Overall, inflation has made significant progress since soaring to 40-year highs. Energy prices have come way down since spiking after Russia’s invasion of Ukraine. Supply chains have healed enough to tame prices for all sorts of goods, from electronics to bicycles. And while January’s inflation snapshot chipped away at some of that progress, it followed enough months of improvement that central bankers are eyeing multiple interest rate cuts this year.

Still, housing continues to drive overall inflation readings. And the longer that continues, the more difficult the Federal Reserve’s fight against inflation could become. Rent makes up a large chunk of the CPI. That means the Fed won’t be able to get overall inflation down to normal levels until housing simmers down, too. (The Fed prefers to use a different inflation benchmark than the consumer price index, but the central bank’s favored metric, personal consumption expenditures, also puts a heavy weight on housing.)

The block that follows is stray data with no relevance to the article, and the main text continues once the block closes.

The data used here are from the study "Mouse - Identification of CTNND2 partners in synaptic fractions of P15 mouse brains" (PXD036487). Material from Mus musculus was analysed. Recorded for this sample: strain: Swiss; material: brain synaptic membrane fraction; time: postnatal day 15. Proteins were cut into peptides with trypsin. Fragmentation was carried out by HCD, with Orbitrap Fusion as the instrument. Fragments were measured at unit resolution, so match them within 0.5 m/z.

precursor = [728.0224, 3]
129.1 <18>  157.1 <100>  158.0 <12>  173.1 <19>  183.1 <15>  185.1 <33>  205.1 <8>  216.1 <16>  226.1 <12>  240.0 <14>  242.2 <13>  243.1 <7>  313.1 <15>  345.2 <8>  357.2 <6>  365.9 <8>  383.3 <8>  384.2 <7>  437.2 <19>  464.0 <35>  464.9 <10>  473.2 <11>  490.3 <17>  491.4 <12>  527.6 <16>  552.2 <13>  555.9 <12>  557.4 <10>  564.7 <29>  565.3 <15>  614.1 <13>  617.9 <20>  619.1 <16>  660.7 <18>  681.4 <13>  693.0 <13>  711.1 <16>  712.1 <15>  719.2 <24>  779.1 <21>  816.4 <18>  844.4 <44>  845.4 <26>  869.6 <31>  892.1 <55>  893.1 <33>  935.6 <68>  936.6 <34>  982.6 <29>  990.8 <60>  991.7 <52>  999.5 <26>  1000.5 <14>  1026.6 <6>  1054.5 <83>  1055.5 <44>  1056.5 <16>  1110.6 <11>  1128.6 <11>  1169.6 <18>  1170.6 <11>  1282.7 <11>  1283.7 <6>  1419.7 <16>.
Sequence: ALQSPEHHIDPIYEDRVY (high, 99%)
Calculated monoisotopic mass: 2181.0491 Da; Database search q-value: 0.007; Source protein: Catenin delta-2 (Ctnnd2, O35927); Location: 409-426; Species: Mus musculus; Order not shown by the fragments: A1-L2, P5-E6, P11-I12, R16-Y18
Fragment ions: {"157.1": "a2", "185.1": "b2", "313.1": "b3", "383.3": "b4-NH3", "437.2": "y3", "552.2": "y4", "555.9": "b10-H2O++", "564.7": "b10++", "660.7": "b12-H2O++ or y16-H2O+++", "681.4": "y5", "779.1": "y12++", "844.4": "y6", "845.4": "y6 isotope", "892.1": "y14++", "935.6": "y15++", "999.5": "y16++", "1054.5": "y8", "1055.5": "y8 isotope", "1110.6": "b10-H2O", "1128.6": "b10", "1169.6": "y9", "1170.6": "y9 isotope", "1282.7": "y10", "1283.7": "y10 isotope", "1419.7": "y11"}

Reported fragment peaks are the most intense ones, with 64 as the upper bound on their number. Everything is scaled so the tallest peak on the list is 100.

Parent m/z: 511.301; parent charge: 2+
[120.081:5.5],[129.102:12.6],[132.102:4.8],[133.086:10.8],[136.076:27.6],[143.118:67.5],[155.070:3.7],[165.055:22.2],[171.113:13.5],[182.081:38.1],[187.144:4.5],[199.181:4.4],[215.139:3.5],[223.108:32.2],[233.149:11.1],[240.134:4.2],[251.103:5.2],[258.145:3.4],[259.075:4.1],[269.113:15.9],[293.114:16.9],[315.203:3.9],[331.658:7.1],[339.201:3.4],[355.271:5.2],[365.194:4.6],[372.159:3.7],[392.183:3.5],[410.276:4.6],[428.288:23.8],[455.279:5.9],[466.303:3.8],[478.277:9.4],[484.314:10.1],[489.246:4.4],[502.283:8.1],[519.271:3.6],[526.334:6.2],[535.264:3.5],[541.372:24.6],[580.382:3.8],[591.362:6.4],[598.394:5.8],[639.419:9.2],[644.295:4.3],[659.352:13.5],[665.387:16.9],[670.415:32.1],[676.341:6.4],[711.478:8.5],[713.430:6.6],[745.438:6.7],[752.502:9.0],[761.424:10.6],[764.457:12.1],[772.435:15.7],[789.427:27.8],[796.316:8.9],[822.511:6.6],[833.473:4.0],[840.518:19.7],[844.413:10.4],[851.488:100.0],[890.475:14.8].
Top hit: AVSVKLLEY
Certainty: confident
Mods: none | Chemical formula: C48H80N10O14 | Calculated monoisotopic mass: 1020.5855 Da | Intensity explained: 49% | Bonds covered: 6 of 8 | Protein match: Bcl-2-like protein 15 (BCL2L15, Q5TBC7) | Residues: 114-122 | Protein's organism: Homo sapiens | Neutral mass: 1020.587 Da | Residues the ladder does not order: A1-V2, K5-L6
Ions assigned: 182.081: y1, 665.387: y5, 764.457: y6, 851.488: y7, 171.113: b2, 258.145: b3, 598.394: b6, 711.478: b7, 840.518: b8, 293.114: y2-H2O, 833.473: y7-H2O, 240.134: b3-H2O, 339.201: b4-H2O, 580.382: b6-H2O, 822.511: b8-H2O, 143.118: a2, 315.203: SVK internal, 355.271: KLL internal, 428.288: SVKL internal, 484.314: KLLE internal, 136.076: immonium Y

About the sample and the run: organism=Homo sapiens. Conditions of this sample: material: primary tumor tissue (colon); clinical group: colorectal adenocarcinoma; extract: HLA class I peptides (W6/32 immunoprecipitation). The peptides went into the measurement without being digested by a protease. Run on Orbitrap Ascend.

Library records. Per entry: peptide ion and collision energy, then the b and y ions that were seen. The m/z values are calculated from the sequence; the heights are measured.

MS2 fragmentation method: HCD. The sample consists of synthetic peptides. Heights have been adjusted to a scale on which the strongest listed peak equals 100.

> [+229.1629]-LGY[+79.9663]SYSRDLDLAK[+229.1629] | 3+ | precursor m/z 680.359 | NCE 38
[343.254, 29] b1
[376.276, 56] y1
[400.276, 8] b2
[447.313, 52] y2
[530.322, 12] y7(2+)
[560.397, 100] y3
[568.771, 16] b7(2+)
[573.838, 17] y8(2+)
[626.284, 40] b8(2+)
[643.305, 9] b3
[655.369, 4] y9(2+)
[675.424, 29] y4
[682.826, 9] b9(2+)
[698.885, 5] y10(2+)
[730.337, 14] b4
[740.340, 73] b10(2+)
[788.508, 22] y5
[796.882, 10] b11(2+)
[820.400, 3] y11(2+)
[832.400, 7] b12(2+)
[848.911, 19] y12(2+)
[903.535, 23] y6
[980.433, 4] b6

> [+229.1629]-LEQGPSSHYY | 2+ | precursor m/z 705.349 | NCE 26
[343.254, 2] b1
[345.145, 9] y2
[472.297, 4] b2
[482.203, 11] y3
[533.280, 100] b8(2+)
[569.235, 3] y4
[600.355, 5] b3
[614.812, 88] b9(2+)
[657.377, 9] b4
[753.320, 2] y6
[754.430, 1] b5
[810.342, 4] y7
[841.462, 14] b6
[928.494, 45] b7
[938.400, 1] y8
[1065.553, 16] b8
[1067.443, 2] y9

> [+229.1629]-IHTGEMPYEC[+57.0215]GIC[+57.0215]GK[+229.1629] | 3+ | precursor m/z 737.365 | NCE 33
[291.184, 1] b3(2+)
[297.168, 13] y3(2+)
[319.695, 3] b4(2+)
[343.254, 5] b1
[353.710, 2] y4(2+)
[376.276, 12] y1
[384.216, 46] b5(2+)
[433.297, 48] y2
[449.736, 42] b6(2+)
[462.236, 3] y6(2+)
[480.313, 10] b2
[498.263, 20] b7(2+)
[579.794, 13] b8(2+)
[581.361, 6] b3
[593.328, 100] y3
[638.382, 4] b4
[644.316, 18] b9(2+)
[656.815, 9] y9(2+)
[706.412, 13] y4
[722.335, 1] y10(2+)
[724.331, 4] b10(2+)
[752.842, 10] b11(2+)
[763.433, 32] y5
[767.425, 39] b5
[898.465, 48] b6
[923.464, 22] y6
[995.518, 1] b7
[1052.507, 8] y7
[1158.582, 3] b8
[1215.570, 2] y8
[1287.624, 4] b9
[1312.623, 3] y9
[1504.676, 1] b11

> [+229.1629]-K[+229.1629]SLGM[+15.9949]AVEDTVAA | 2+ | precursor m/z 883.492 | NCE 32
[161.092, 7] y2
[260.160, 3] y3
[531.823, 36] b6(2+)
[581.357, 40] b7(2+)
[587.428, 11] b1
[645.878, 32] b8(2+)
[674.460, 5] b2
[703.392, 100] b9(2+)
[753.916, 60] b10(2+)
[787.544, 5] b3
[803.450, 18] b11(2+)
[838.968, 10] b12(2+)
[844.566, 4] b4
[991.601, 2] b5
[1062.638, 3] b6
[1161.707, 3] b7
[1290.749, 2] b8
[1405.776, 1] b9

Rent has never been less affordable, especially for the middle class

Part of the puzzle is that inflation changes slowly. Even when real-time rents are stable or falling, economists know they have to look way down the line for those shifts to compound over time.

Orphe Divounguy, senior economist at Zillow, posed a hypothetical scenario where market rent growth stops completely. Even then, it would take another two years of flat readings to drag down the entire shelter index to a more normal 2 percent.